Yangtze River environment protection has been a hot topic among the country’s political advisers, who have gathered in Beijing for the annual two sessions.
Pan Biling, deputy head of Hunan province’s environmental watchdog, said the number of Yangtze River’s finless porpoises, an endangered species, has increased thanks to the country’s efforts in improving water quality, and restoring the river’s ecological system.
Pan, also a member of the National Committee of the Chinese People’s Political Consultative Conference, made the remarks on the sidelines of the ongoing session of the CPPCC which opened in Beijing on March 3.
Fisherman Zhang Chuanxiong has played a role in those efforts. He became a fisherman in the early 1970s, working the stretch of the Yangtze River that runs through Hukou county in Jiangxi province. However, in 2017, he became a river guard, tasked with protecting the Yangtze porpoise.
“I was born into a fisherman’s family, and spent more than half my life fishing; now I am paying back my debt to the river,” the 65-year-old said, adding that many of his peers have joined him on the river guard team, cruising the waterway to help the local government eradicate illegal fishing.
Next year, though, all the fisherfolk on the Yangtze will have to put away their nets when a 10-year ban on fishing along the river and its major tributaries comes into force.
A program－released by the ministries of agriculture and rural affairs, finance, and human resources and social security in January－aims to provide subsidies, social security and skills training to help fishermen affected by the ban change jobs smoothly.
It is just one of many government measures to protect the ecosystem and cleanse the waters of China’s “mother river” being introduced across the country.
Stretching more than 6,000 kilometers, the Yangtze feeds millions of people as it flows through 11 provinces and municipalities. Hailed as a major economic engine, the Yangtze River Economic Belt accounts for over 40 percent of the national population and GDP, according to the National Bureau of Statistics.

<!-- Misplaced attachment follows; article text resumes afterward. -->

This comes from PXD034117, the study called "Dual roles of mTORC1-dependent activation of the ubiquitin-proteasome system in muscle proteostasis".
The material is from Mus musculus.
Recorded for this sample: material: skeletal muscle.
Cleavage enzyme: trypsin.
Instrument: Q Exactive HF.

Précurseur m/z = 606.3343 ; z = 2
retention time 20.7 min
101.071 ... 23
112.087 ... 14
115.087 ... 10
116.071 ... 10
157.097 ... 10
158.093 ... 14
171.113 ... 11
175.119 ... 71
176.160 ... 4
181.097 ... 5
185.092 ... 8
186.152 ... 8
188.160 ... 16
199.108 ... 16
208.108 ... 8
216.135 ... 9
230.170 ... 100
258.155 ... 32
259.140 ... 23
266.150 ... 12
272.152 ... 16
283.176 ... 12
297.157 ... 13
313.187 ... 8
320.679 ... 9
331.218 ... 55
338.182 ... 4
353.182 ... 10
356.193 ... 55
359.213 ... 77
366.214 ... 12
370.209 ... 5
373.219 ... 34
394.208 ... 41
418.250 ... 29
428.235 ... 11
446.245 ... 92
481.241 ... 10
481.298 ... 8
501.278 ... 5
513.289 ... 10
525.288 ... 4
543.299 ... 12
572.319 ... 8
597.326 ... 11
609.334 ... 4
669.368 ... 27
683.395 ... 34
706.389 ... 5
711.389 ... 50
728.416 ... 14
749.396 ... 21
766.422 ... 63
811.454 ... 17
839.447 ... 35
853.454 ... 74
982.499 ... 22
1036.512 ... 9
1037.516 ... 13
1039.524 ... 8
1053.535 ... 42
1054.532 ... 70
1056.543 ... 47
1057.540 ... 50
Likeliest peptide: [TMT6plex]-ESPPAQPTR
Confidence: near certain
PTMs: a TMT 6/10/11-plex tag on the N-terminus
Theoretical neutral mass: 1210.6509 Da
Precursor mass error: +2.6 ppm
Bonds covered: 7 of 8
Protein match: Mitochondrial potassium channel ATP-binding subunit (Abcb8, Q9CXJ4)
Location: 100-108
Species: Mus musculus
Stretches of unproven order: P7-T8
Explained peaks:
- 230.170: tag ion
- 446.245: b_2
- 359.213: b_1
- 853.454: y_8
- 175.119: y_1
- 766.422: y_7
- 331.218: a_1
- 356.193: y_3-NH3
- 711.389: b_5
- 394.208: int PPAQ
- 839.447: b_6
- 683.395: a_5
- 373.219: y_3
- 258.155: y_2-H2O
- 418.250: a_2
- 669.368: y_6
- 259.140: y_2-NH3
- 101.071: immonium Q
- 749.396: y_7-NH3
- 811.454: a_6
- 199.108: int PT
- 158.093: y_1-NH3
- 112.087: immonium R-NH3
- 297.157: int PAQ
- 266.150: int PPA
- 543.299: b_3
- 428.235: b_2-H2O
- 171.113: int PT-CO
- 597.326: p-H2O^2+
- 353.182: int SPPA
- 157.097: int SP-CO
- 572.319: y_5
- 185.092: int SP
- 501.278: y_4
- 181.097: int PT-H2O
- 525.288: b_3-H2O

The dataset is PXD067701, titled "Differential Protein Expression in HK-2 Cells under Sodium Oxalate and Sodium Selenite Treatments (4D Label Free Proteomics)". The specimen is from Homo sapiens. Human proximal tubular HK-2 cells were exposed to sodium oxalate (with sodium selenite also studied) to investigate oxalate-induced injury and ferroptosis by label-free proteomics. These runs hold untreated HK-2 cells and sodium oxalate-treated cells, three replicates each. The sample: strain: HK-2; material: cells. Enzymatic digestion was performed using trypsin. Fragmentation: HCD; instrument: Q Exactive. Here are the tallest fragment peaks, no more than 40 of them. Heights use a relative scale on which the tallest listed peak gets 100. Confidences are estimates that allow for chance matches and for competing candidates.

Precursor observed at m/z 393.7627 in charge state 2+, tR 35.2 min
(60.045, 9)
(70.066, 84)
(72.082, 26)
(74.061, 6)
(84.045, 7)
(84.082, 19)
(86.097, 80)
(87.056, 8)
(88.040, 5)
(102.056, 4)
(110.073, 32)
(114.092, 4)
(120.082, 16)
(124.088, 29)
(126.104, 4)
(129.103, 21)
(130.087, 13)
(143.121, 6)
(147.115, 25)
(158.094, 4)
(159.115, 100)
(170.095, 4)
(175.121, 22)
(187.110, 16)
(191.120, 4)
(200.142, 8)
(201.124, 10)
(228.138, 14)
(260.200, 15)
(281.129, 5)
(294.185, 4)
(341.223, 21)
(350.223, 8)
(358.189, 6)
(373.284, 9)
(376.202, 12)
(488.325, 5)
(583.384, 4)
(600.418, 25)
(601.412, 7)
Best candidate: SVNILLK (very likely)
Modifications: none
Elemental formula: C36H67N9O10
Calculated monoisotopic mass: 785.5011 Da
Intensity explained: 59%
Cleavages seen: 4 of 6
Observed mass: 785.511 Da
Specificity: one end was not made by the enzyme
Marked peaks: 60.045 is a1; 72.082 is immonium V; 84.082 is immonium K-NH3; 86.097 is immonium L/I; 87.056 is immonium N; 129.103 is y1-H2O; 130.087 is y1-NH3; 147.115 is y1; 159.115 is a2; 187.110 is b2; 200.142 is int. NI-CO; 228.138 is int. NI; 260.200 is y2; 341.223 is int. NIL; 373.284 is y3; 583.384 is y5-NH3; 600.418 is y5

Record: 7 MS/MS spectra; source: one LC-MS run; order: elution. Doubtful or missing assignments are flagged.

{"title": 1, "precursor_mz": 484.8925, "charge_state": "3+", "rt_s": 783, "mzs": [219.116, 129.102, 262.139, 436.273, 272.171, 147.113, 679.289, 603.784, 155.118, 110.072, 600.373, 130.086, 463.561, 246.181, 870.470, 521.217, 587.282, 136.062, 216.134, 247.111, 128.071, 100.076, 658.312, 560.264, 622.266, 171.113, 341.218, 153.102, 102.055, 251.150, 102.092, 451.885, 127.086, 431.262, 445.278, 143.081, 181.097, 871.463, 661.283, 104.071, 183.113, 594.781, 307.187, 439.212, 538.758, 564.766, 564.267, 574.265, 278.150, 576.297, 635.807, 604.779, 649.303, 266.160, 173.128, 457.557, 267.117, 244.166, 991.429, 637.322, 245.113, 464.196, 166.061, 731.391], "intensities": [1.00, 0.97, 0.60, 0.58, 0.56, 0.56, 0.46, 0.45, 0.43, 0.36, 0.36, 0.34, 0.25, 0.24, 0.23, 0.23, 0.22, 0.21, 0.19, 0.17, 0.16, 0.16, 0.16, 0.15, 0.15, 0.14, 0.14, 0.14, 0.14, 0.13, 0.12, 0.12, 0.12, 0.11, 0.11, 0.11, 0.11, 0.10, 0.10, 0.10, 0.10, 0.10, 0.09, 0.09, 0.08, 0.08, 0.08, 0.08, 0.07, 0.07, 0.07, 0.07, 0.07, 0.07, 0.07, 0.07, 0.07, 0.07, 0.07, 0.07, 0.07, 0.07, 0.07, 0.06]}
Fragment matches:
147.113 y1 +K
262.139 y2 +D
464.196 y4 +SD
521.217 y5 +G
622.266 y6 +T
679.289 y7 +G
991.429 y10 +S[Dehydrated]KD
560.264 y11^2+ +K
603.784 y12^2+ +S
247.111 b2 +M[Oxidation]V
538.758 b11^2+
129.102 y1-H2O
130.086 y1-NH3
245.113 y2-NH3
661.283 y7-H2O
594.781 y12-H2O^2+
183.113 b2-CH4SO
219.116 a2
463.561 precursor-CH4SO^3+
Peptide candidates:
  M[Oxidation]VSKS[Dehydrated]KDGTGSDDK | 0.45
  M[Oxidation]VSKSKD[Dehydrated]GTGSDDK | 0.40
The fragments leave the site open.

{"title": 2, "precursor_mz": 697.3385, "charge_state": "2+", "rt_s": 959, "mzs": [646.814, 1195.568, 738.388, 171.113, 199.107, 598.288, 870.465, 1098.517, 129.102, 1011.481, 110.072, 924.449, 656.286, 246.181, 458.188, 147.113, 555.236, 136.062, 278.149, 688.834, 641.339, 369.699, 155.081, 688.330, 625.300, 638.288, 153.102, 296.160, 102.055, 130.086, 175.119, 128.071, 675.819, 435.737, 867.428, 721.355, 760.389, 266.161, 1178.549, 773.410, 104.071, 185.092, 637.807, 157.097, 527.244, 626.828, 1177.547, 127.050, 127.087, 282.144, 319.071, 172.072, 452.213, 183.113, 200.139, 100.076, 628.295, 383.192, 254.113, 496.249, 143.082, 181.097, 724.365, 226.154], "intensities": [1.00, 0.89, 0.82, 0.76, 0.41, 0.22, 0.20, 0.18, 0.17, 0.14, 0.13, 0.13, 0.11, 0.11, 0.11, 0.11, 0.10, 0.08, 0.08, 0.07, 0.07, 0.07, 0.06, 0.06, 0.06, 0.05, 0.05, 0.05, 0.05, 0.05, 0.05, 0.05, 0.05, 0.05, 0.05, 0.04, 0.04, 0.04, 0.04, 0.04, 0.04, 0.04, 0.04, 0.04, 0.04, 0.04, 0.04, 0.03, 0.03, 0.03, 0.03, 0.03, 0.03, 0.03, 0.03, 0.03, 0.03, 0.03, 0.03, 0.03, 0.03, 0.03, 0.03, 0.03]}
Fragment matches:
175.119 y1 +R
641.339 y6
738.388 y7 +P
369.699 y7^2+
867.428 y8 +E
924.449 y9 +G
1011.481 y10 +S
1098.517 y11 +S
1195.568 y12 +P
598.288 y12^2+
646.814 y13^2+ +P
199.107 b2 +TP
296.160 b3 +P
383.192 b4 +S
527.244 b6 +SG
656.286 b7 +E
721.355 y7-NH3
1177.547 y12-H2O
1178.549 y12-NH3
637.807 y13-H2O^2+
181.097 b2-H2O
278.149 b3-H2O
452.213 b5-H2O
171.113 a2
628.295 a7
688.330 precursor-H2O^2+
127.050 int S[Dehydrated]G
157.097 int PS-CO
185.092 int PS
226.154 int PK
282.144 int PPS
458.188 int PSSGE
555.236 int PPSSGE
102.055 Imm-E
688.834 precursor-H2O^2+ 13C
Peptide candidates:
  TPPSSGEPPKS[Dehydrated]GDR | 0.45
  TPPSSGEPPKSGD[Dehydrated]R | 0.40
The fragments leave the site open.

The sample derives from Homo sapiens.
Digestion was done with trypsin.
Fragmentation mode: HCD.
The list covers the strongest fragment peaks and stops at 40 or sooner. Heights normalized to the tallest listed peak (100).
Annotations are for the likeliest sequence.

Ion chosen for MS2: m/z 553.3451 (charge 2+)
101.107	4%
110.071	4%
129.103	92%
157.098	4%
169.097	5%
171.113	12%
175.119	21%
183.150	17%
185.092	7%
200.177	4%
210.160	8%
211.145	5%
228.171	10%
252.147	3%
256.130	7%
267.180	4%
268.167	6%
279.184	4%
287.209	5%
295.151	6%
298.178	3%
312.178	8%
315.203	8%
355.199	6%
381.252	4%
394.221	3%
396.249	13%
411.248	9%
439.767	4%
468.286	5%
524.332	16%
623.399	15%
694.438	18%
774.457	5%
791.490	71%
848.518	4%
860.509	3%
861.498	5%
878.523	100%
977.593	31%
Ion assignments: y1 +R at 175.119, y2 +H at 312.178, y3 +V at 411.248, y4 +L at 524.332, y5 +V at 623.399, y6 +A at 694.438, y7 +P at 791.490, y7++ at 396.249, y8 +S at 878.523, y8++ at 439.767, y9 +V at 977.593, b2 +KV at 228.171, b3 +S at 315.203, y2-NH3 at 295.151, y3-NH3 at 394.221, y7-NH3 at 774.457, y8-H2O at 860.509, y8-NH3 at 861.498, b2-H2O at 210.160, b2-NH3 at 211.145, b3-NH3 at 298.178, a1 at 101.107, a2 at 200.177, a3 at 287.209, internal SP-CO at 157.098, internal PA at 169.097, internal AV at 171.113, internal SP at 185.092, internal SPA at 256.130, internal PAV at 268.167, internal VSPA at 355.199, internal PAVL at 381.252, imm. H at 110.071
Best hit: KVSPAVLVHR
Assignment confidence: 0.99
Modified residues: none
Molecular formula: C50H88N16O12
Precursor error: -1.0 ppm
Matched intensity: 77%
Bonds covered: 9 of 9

The river is essential for the people and the country, but excessive exploitation and pollution have depleted the river’s aquatic resources and damaged the aquatic environment.
In recent years, the river’s annual fish yield has been less than 100,000 metric tons, just 0.15 percent of the country’s total, according to the Ministry of Agriculture and Rural Affairs, triggering a vicious cycle where fishermen use larger, denser nets but catch fewer, smaller fish.
The Yangtze River has been “seriously ill”, said President Xi Jinping, when he addressed a symposium last year in Wuhan, Hubei province, through which the river’s middle reaches flow.
Xi said that environmental protection and restoration will become a dominant focus, and authorities should “work together for major protection, instead of carrying out major development” along the river.
The 10-year fishing ban is a response to a guideline on the protection of the Yangtze’s aquatic life that was issued by the State Council, China’s Cabinet, in October.
When she learned about the ban, Cheng Lin, a senior program officer with the World Wildlife Fund, was in Los Angeles attending a conference on the conservation of biodiversity.
She was so excited that she shared the news with foreign experts at the conference. “I told them that today’s China not only cares about economic growth, but also about the ecosystem and the environment,” she said.
Cheng, who has been studying the Yangtze’s aquatic ecology for the past seven years, has long been a firm advocate of the fishing ban and helping fishermen transition to new jobs.